Hydraulic Institute Pump FAQs April 2012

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Hydraulic Institute

Q. What is the recommended instrumentation that should be used for measuring bearing housing vibration on rotodynamic pumps?

A.  For all speeds, a 6-decibel per octave filter shall be used to filter out frequencies outside the measurement range to reduce the electronic noise. This filter is typically built into dedicated vibration data collection instruments. However, this filter may not be present when using software processing alone.

For speeds above 600 rpm, the measurement instrumentation shall be capable of measuring the RMS vibration velocity in a minimum frequency range of 5 to 1,000 hertz.

For pumps with speeds of 600 rpm and below, the measurement instrumentation shall be capable of measuring RMS vibration velocity and RMS peak-to-peak displacement in a minimum frequency range of 2 to 1,000 hertz. 

The manufacturer and the purchaser should agree on the type of data collector and the data collector settings for frequency range, frequency resolution, filter settings, the number of readings to average and any other instrument settings that may affect the measured vibration values.

Personnel who conduct vibration tests should take precautions to eliminate sources of errors in the measurements that may be caused by transducer mounting, transducer cable lengths, transducer orientation, magnetic fields, temperature variation and sound fields.

The vibration transducers should be mounted in such a way that they do not adversely affect the accuracy of the measurements. If magnetic vibration transducers are used, the surface of the measured equipment should be prepared in accordance with the transducer manufacturer’s instructions at the point of contact to avoid measurement errors.

Appropriate mounting methods are shown in Figure More information pertaining to vibration measurements can be found in ANSI/HI 9.6.4, Rotodynamic (Centrifugal and Vertical) Pumps for Vibration Measurement and Allowable Values.

Q.  The expression NPIPR is used when discussing the characteristics of air-operated diaphragm pumps. What is NPIPR and what is its relationship to acceleration head?

A.  The net positive inlet pressure required (NPIPR) is the amount of suction pressure required by an air operated diaphragm pump to obtain satisfactory volumetric efficiency and minimize damage from cavitation. This is usually when there is no more than a 3-percent reduction in the rate of flow (capacity) from the pump at any air inlet pressure and total head condition on the pump curve.

The pump manufacturer conducts a test to determine the NPIPR at the specified operating conditions. NPIPR is related to losses in the suction valves of the pump and the frictional losses in the pump suction manifold and pumping chambers. NPIPR does not include system acceleration head, which is a system-related factor and can be a significant problem as explained in ANSI/HI 10.1-10.5, Air-Operated Pumps for Nomenclature, Definitions, Application, and Operation.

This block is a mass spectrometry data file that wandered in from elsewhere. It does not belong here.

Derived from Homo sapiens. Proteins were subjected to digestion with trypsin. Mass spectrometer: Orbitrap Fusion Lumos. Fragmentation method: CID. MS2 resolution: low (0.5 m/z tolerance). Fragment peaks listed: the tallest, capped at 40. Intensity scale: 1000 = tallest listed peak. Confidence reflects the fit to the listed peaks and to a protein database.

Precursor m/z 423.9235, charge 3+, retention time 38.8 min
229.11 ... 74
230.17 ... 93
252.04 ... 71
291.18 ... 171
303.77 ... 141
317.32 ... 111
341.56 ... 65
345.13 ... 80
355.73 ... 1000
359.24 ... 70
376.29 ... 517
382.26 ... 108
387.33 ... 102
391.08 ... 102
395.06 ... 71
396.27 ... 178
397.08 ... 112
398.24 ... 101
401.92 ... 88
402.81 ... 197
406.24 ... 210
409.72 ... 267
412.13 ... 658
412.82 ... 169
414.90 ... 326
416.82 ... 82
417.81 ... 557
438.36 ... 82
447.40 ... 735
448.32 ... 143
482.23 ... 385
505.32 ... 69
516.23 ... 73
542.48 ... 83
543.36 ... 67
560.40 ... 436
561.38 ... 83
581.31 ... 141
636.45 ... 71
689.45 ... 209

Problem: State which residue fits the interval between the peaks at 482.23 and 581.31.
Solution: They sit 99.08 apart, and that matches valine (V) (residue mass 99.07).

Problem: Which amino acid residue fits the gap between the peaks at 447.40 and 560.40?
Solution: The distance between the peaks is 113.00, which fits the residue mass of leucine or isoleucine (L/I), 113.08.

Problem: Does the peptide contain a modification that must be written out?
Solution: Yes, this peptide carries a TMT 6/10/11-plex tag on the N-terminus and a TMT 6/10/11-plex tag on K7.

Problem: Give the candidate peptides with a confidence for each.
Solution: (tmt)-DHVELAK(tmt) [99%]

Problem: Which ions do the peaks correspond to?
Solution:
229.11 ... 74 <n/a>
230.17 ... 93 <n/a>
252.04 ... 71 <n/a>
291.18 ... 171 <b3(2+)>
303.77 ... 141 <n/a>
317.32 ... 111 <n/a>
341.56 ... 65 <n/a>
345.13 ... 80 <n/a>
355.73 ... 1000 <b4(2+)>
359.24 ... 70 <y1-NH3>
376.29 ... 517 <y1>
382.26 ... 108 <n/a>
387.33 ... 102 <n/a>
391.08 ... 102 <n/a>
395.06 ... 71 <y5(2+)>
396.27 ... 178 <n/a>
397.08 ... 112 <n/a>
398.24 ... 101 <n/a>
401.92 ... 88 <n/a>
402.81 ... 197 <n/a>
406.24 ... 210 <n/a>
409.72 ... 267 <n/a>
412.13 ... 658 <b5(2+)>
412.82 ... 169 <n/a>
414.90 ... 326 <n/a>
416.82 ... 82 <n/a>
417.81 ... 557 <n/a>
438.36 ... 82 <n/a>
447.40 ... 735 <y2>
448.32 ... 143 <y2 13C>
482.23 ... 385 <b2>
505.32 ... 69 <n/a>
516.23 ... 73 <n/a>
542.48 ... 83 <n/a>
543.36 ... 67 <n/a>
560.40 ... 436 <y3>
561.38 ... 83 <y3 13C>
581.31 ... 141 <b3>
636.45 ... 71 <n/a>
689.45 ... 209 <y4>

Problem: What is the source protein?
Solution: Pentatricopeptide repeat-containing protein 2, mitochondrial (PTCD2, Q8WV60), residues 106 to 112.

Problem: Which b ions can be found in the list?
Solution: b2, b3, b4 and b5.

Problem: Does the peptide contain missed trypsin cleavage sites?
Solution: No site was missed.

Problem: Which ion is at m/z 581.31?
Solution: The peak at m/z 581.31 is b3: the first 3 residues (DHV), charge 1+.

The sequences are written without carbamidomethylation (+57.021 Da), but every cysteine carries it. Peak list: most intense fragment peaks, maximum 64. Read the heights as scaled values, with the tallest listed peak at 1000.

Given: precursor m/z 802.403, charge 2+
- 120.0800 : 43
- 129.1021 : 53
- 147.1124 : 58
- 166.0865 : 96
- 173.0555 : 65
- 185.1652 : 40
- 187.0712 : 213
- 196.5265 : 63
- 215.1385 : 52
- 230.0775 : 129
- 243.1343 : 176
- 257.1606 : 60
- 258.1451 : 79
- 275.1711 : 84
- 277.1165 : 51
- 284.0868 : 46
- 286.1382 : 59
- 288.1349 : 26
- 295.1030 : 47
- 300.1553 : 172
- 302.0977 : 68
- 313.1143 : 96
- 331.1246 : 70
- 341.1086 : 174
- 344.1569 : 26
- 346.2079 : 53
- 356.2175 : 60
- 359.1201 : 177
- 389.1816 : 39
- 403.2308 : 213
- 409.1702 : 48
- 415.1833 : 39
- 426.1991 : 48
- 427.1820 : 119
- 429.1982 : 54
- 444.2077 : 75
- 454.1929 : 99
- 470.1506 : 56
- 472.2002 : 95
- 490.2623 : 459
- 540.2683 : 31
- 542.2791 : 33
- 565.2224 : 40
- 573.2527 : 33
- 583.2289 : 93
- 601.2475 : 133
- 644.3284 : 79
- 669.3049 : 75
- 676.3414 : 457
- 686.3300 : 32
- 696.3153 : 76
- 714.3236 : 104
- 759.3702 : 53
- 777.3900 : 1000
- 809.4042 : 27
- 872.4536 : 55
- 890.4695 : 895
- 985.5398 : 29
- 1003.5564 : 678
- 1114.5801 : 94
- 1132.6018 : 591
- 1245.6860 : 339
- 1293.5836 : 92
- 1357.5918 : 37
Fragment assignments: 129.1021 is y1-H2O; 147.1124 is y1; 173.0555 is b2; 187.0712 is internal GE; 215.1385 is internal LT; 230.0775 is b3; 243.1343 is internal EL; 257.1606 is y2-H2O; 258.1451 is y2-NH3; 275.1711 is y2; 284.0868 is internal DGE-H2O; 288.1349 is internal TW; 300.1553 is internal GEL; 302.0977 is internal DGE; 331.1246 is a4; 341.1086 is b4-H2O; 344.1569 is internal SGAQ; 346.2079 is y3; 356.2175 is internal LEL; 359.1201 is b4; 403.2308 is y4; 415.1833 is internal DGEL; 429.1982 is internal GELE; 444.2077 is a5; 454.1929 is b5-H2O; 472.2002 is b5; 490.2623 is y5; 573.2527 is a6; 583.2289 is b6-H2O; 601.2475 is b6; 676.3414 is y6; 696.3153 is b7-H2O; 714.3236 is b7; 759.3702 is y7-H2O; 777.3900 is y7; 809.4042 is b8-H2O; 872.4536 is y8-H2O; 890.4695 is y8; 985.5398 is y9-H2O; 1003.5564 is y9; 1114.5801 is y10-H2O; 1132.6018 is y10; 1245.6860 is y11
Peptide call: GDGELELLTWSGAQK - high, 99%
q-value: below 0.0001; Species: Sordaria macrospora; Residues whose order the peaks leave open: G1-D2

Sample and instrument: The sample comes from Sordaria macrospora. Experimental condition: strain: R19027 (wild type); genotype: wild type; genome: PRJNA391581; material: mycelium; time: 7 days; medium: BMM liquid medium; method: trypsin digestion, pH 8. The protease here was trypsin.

Due to the reciprocating action of an air-operated diaphragm pump and the inertia effect of the liquid mass in the suction line, the pressure in the suction line is subject to fluctuation. This pressure fluctuation or acceleration head must be accounted for if the pump is to fill properly without liquid separation, pounding or vibration of the suction line. Acceleration head is the head required to accelerate the liquid column on each suction stroke so that no separation of this column in the pump or suction line occurs. If adequate acceleration head is not provided, the pump may experience cavitation resulting in the loss of volumetric efficiency. Damage is also possible from the force caused by the collapse of vapor bubbles. 

The pressure required to accelerate the fluid column is a function of the length of the suction line, the average velocity in this line, the cycle speed, the design of the pump and the relative elasticity of the liquid and the pipe material. Additional details and a method for calculating the acceleration head is provided in the referenced standard, ANSI/HI 10.1-10.5.

Q. What are some recommendations for dimensioning rectangular intake structures?

A.  The design requirements for satisfactory hydraulic performance of rectangular intake structures include:

Adequate depth of flow to limit the velocities in the pump bays and reduce the potential for the formulation of surface vortices 

Adequate pump bay width to limit the maximum pump approach velocities to 0.5 meters per second but narrow and long enough to channel flow uniformly toward the pumps

The minimum submergence, S, required to prevent strong air core vortices is based in part on a dimensionless flow parameter, the Froude number, defined as:

 FD = V / (gD)0.5 

The Froude number is a dimensionless quantity defined as a dimensionless grouping of parameters used in flow analysis and modeling that indicates the relative influence of inertial forces compared to gravitational forces. This equation is explained more thoroughly in ANSI/HI-9.8, Pump Intake Design.

The basic recommended layout for rectangular sumps, dimensioned in units of pump bell diameter “D,” is shown in Figure 9.8.1. The dimension variables and their recommended values as well as additional details are available in ANSI/HI 9.8. 

Pumps & Systems, April 2012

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